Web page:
This was my column in the SC United Methodist Advocate for February 2015
150 years ago this month, the Union Army, fresh from its march across Georgia and its capture of Savannah, set out to march across South Carolina. In February 1865, on a cold and very windy night, much of Columbia burned. (I don’t want to start an argument about who did what, but it’s safe to say that General Sherman’s army was there and the city was burned and leave it at that!) Sherman’s march across the middle of the state left an indelible mark on South Carolina. The Civil War, which started in Charleston Harbor four years earlier, had come home to the Palmetto State, and nothing would ever be quite the same.
The Union Army’s arrival and the end of the Civil War signaled something else for the majority of South Carolinians: freedom. The end of the war brought reality to Abraham Lincoln’s Emancipation Proclamation of 1863, and as a result, those held in slavery found themselves free. These newly-free persons sought to form separate institutions, including churches, where they could be independent of their former masters.
Churches, naturally, were high on the list. Methodist missionaries had worked among the slaves throughout the antebellum era, and the Northern branch of Methodism had also sent missionaries to work in the Sea Islands, which came under Federal control early in the war. So, the work of founding a new Annual Conference was well underway by the summer and fall of 1865. Though many white South Carolinians expected to return to something resembling the social and religious system from before the war, African-American South Carolinians were not interested in returning to sit in the church balconies. With the support of the Methodist Episcopal Church, a missionary Annual Conference convened on April 2, 1866 under the leadership of Bishop Osman C. Baker. The previous General Conference had authorized creating missionary conferences in the former Confederacy as the need arose, and the first members of the conference were the northern mission workers. On its first day, that conference admitted five African-American members.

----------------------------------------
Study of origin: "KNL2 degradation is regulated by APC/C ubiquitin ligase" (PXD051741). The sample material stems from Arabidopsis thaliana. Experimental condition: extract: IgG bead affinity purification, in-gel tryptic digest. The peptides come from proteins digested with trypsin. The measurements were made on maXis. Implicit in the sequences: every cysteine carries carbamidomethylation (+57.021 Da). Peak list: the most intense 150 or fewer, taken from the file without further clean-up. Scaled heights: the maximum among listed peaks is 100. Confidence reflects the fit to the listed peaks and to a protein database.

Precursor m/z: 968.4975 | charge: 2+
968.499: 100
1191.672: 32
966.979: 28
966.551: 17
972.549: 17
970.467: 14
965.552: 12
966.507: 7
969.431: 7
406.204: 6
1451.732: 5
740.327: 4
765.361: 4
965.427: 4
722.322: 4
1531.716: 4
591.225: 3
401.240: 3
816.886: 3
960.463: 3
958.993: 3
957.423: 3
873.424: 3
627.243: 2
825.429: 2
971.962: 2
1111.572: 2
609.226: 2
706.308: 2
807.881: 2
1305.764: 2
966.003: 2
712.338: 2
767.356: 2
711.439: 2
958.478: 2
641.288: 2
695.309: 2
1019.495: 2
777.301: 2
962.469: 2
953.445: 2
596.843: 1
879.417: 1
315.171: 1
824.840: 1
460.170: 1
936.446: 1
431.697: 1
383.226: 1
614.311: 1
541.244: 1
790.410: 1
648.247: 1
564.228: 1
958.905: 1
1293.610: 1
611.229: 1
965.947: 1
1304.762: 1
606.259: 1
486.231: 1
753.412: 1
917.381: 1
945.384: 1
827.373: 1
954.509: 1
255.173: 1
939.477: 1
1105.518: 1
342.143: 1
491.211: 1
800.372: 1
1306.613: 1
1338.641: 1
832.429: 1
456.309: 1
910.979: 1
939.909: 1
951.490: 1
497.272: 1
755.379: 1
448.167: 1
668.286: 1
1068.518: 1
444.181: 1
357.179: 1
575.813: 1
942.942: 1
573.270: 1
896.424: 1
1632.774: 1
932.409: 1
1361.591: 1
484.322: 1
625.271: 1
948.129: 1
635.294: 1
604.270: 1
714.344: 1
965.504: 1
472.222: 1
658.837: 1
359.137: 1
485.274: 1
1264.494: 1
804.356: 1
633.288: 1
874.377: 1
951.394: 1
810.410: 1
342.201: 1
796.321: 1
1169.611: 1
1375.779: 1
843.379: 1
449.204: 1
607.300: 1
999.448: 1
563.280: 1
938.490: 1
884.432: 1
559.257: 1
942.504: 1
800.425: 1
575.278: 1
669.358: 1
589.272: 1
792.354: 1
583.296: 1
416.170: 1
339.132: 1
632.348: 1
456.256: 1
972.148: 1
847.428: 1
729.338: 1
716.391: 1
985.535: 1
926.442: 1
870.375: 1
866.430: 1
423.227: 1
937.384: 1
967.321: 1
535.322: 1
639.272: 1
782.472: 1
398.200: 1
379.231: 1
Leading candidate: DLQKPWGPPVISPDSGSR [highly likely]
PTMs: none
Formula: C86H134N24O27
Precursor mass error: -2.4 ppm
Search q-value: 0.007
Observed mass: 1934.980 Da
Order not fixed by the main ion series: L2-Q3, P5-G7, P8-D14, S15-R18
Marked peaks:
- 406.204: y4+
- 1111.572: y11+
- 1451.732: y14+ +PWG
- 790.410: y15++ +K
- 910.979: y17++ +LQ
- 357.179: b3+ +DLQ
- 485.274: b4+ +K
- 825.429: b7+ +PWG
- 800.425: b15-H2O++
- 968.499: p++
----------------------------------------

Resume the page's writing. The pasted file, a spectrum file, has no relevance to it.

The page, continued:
The need for some ministerial education was immediately recognized, and the Baker Theological Institute was organized in Charleston. Dozens of men attended the institute for further ministerial study, and over the next few years, they were ordained into the ministry and joined the South Carolina Conference. The conference boundaries included South Carolina, eastern Georgia, and Florida. Just three years hence, the conference established a university, and clergy members Willard Lewis and Alonzo Webster purchased the property in Orangeburg. The funds for the new university came from Lee Claflin and his son, Massachusetts Governor William Claflin, and the university bears their name. In 1870, the South Carolina Conference met there.
Claflin and the Conference became almost one and the same over the next decades. The state’s African-American Methodist clergy were educated there, as were teachers for the state’s African-American schools. Those individuals spread out throughout the state, founding churches in communities far and wide. Born out of the Civil War and Reconstruction, the 1866 Conference became the backbone of African-American Methodism in South Carolina, and its heritage lives on in the modern-day South Carolina Annual Conference.